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Sunny, born Tamara Lynn Sytch in Matawan, New Jersey, was inducted into the WWE Hall of Fame in April 2011 because she’s deemed the promotion’s first Diva. Sunny, who was trained by Kevin Sullivan, Jim Cornette and her late boyfriend, Chris Candido, also worked for ECW, WCW and Ring of Honor. Prior to entering the wrestling business, Sunny was an exceedingly ambitious woman who enrolled in a pre-medical program at the University of Tennessee. Sunny ultimately decided against studying in Knoxville and instead toured with Candido in the now-defunct Smoky Mountain Wrestling company.

Sadly, as often happens to people involved in the wrestling business, Sunny succumbed to drug and alcohol addiction. While the WWE Hall of Fame wasn’t established for angels, Sunny has collected far more arrests than accolades in the ring. When you think of some names being left out of the hall of fame in part to their personal conduct outside of the ring, it's easy to question why Sunny got a pass.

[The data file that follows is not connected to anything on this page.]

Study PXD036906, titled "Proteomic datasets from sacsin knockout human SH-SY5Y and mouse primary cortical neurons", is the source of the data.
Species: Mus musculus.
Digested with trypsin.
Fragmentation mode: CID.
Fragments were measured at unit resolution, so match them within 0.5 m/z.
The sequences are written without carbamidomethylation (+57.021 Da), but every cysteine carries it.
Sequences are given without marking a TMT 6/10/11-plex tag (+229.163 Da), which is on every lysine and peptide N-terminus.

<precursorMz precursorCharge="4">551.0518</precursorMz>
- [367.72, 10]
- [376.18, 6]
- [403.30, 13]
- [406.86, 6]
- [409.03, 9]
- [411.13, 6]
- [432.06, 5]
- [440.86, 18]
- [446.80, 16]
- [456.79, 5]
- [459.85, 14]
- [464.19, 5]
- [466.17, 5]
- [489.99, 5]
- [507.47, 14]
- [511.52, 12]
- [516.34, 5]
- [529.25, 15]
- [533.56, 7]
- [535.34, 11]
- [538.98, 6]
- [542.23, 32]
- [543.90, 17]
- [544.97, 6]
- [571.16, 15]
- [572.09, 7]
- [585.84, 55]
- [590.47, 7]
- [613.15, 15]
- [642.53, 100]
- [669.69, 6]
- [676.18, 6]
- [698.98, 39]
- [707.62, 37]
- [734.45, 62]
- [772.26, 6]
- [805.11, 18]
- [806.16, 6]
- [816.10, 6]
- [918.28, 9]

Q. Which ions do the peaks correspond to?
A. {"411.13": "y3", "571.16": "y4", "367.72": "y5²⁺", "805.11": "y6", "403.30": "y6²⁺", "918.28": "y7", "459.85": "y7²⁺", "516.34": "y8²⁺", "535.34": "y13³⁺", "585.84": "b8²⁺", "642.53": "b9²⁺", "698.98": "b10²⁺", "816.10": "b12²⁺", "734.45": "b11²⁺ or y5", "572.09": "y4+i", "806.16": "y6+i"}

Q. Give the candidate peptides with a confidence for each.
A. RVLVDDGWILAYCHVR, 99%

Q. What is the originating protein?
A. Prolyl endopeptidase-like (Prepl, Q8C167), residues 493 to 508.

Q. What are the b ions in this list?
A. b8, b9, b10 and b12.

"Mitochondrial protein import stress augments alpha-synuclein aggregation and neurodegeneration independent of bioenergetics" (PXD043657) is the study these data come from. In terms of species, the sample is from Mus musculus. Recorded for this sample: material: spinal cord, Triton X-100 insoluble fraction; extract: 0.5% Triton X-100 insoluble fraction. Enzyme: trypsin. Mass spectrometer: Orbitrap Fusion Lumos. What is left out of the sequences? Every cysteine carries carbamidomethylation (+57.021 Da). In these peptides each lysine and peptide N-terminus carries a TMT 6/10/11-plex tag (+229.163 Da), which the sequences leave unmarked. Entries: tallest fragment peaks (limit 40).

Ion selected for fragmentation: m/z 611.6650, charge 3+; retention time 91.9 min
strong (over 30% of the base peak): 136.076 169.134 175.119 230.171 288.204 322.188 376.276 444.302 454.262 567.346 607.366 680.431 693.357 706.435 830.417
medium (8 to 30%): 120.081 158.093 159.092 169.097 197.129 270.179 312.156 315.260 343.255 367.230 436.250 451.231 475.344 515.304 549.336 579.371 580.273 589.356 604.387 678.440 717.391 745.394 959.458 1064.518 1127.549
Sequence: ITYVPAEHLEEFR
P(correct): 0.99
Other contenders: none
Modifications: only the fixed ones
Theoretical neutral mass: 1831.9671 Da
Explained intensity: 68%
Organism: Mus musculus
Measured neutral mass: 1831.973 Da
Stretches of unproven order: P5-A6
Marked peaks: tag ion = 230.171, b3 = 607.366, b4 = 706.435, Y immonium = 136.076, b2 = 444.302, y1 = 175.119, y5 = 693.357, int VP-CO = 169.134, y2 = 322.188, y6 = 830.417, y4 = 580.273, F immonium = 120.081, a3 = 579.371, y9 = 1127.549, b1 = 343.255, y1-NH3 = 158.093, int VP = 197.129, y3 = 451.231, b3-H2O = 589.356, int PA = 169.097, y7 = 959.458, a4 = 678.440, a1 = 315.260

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“Hacksaw” Jim Duggan was a standout athlete while attending high school in Glens Falls, New York. Despite his apparent athleticism, the 6-foot-3, 270-pound Duggan looked slow and clumsy in the squared circle. Duggan, who was trained by Fritz Von Erich and debuted as a professional wrestler in 1979, was a one-time WCW United States Champion who won the maiden Royal Rumble contest in 1988. Duggan’s in-ring performances were never overly impressive. Instead, “Hacksaw” is strictly known for his American patriotism, “U-S-A” chants and carrying a piece of 2x4 lumber.

Duggan was certainly a noteworthy character during wrestling’s "golden age" in the 1980s. Still, Hacksaw was never an invaluable figure in Vince McMahon’s organization and his accomplishments weren’t worthy of an April 2011 induction into the WWE Hall of Fame.